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The Spanish dagger is the only tree yucca found east of the Pecos River. Staff photo by Jennifer Greenwell

Texas is home to more than 30 species of yucca, a perennial evergreen as much a part of Highland Lakes horticulture as the bluebonnet.

Yuccas are prized for their ability to withstand extreme conditions, including scorching heat, icy cold, wet, and dry. Often grouped with succulents, yuccas have thick, waxy skin that allows the plant to hold water. The concave shape of the leaves act as channels funneling water to the base of the plant, where it is stored in the roots. As yucca leaves die, they stick around. Dead leaves hang down rather than fall off, shielding the trunk from heat evaporation and funneling more water to the ground.

Members of the asparagus family, when a yucca blooms you know it. Many yuccas produce a tall, slender stalk that flowers high at the top with showy, white bell-shaped blooms. Those are the yuccas most prevalent in the Highland Lakes.

Others, such as the Spanish dagger bloom with a thick, dense, stem of white flowers perched just above the leaves at the top of the plant. Once mature, yuccas usually bloom from mid-summer through early fall. Although they do not necessarily bloom every year, they do bloom several times in a lifetime. The white, tender blooms are a favorite treat for deer.

Yuccas produce beautiful white blooms, typically from mid-summer through early fall. Staff photo by Jennifer Greenwell

Yuccas are pollinated by yucca moths — one of the oldest moth species. The two have a mutually beneficial relationship: The plants are pollinated by the moths and the moths lay eggs in the flowers. Later, the seeds provide food for the hatched larvae.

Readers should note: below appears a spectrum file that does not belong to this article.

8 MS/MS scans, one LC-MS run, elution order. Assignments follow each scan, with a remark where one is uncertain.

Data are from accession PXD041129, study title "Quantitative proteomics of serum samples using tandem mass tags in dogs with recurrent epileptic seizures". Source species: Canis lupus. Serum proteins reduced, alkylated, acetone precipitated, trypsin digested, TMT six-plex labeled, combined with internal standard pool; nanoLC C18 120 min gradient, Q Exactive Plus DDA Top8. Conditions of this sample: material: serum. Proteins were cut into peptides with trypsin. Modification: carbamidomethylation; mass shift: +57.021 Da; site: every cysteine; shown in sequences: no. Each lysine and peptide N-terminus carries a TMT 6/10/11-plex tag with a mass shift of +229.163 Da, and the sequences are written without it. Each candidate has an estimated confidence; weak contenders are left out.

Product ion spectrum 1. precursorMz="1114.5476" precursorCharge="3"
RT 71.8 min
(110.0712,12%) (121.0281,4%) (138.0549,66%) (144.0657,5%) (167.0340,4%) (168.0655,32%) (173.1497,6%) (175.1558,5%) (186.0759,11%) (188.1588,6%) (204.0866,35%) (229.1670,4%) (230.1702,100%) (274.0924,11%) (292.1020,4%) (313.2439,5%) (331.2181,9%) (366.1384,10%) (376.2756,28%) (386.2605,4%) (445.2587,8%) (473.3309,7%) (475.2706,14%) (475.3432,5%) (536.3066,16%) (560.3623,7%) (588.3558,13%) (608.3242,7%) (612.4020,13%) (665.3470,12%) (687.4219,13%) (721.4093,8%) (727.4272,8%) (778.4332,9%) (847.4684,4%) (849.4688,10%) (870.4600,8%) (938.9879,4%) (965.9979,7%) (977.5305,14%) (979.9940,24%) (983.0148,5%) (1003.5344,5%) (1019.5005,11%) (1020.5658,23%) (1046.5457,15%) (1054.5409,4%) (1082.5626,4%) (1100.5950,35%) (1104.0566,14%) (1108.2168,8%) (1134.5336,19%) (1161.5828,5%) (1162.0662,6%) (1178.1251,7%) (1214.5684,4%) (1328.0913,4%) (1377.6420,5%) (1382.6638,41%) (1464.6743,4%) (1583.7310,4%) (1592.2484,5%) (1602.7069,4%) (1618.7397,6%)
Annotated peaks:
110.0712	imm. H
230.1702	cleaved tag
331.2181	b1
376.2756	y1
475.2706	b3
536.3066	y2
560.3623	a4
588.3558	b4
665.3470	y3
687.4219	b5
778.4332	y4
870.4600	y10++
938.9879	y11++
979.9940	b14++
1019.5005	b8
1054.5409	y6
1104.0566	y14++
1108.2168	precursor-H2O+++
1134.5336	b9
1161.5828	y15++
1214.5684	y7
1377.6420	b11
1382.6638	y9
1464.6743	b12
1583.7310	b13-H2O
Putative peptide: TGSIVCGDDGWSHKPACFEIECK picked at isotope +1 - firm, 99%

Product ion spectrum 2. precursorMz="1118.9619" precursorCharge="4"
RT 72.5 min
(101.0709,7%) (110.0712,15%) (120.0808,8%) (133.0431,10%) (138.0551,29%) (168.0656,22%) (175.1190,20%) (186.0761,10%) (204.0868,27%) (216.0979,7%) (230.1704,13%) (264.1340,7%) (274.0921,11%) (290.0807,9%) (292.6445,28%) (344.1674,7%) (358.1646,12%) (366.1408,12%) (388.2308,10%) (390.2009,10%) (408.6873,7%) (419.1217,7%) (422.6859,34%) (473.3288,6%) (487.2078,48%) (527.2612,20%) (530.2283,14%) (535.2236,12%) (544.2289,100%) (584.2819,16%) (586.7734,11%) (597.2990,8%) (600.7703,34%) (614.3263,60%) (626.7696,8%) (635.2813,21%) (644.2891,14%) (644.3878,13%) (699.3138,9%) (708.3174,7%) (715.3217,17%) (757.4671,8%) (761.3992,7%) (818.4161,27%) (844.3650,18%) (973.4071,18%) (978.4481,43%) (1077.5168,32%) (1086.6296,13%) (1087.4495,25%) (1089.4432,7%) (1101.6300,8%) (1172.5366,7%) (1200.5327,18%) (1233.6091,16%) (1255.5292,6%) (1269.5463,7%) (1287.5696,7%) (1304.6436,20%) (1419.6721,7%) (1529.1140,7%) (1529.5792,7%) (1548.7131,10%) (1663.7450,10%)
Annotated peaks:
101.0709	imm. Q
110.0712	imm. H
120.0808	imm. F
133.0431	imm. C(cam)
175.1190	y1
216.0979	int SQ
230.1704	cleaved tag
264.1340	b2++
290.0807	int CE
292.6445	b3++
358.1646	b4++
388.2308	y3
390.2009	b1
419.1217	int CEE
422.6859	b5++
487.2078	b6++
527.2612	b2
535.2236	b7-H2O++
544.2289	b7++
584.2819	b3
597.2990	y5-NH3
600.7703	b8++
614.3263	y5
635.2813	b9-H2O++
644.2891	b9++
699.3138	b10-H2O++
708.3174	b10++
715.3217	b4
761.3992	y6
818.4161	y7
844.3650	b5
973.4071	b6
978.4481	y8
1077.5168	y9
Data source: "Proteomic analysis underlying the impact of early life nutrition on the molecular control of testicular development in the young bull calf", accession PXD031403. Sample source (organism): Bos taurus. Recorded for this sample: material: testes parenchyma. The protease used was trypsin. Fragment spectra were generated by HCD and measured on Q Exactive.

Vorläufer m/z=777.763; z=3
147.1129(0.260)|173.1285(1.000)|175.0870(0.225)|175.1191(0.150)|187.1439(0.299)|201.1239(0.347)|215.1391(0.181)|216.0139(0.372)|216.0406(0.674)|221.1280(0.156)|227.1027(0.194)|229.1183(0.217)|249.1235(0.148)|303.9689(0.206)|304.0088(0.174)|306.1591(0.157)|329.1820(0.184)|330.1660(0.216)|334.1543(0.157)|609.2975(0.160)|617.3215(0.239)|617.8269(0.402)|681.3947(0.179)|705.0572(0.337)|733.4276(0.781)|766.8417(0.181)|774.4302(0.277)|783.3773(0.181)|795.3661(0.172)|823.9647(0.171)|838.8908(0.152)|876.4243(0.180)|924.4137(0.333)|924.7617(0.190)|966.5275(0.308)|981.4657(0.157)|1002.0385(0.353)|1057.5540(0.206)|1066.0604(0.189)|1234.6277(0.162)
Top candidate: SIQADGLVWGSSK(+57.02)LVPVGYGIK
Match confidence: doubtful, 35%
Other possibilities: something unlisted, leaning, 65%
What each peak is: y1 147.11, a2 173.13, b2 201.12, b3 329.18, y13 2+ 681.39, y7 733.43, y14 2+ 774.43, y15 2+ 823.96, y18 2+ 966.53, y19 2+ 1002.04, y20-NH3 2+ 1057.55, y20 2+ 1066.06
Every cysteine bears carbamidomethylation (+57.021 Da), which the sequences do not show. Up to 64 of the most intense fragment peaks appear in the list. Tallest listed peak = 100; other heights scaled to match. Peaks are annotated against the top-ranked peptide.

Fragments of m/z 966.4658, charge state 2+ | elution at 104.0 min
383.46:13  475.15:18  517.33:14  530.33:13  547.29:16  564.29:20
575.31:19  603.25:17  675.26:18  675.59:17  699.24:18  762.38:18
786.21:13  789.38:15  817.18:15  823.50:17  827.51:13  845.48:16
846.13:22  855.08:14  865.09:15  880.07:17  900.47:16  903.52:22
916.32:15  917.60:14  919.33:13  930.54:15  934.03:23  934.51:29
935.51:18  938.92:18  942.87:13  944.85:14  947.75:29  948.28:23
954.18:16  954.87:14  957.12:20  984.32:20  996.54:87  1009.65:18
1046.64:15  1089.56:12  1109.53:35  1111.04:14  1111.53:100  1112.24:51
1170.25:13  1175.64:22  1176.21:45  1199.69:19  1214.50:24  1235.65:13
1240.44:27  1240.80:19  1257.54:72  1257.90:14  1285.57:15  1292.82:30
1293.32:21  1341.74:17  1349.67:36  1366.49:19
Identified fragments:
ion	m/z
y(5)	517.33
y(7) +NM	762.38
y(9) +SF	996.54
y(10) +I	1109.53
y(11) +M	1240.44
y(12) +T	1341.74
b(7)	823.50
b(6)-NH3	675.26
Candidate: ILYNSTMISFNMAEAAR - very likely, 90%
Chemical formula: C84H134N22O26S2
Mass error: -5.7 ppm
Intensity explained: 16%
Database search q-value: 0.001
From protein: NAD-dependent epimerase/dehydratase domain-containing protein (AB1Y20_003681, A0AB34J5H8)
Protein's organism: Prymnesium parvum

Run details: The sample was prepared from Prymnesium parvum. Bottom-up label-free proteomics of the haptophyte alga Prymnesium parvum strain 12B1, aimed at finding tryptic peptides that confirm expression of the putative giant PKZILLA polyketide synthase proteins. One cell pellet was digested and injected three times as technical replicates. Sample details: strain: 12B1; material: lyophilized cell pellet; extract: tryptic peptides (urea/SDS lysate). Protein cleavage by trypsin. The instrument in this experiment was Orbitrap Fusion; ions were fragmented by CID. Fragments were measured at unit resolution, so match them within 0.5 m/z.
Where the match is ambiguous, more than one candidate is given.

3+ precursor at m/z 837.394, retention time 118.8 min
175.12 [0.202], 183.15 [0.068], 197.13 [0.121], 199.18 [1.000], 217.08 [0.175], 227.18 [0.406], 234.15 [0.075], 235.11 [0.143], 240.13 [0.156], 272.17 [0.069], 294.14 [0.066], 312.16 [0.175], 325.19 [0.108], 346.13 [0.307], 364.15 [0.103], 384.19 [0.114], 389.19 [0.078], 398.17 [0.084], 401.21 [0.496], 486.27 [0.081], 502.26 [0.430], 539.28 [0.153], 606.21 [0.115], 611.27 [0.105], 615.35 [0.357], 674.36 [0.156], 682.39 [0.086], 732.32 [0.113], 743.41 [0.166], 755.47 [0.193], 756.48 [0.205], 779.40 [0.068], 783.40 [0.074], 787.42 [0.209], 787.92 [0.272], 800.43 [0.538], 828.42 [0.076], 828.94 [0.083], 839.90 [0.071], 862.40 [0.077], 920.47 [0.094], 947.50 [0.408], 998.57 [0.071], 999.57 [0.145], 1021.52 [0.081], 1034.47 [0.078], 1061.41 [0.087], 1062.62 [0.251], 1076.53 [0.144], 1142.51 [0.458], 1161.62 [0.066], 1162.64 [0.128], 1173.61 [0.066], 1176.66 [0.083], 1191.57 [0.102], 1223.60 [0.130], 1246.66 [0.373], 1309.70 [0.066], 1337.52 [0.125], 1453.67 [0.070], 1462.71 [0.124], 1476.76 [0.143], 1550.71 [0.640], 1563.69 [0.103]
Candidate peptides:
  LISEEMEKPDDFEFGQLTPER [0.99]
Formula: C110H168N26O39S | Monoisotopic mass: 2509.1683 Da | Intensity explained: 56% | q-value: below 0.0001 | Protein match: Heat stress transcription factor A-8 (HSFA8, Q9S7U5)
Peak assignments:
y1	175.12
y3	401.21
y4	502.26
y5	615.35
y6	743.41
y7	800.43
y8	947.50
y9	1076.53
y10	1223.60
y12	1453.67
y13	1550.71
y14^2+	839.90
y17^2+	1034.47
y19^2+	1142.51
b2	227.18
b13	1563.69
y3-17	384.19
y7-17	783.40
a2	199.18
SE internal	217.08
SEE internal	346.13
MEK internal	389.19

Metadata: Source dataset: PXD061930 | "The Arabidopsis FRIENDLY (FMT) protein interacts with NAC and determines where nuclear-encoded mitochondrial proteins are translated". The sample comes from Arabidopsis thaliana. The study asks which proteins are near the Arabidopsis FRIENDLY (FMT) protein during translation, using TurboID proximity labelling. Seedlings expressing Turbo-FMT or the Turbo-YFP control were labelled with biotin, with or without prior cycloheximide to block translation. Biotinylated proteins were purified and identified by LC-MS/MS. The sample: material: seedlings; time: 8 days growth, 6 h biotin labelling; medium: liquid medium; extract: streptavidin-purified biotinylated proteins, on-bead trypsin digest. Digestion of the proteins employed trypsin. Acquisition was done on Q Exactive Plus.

Native varieties of yucca often spotted in the Highland Lakes include Spanish dagger, Texas yucca, and Buckley yucca.

Spanish dagger, also known as trecul yucca and palma pita, is the only tree yucca found east of the Pecos River. Spanish dagger plants in the Highland Lakes are of the shorter variety — the closer to the Texas coast, the taller and more tree-like they grow. The leaves of the Spanish dagger live up to the name. They are stiff, concave, long, and have an extremely sharp tip capable of puncturing flesh.

The Texas yucca, with its twisting leaves, is endemic to the Edwards Plateau region of Texas. Also known as the twisted-leaf yucca, it is a low-growing plant with softer leaves. The twisting leaves are believed to be an adaption to better collect rainwater.

The Buckley yucca is a native that grows mainly in the Edwards Plateau and is easily identifiable with its frayed appearance. Curling, white fibers are seen along the edges of its stiff, narrow, sharp leaves.


A puncture from the needle-like yucca tip can cause pain and swelling lasting up to a week. The plant contains toxins called saponins, which cause a reaction in many and damage red blood cells.

Native Americans used nearly every part of the yucca plant: trunks for fences, leaves for thatching, flowers for eating, fibers for twine and cloth, and roots for soap. The plant was used medicinally as treatments for ailments such as arthritis, inflammation, skin injuries, and to stop bleeding.

The flavor of a yucca bud is said to be comparable to cauliflower.

The plant known as red yucca is not actually a yucca. It is, however, a member of the century plant family and is yucca-like.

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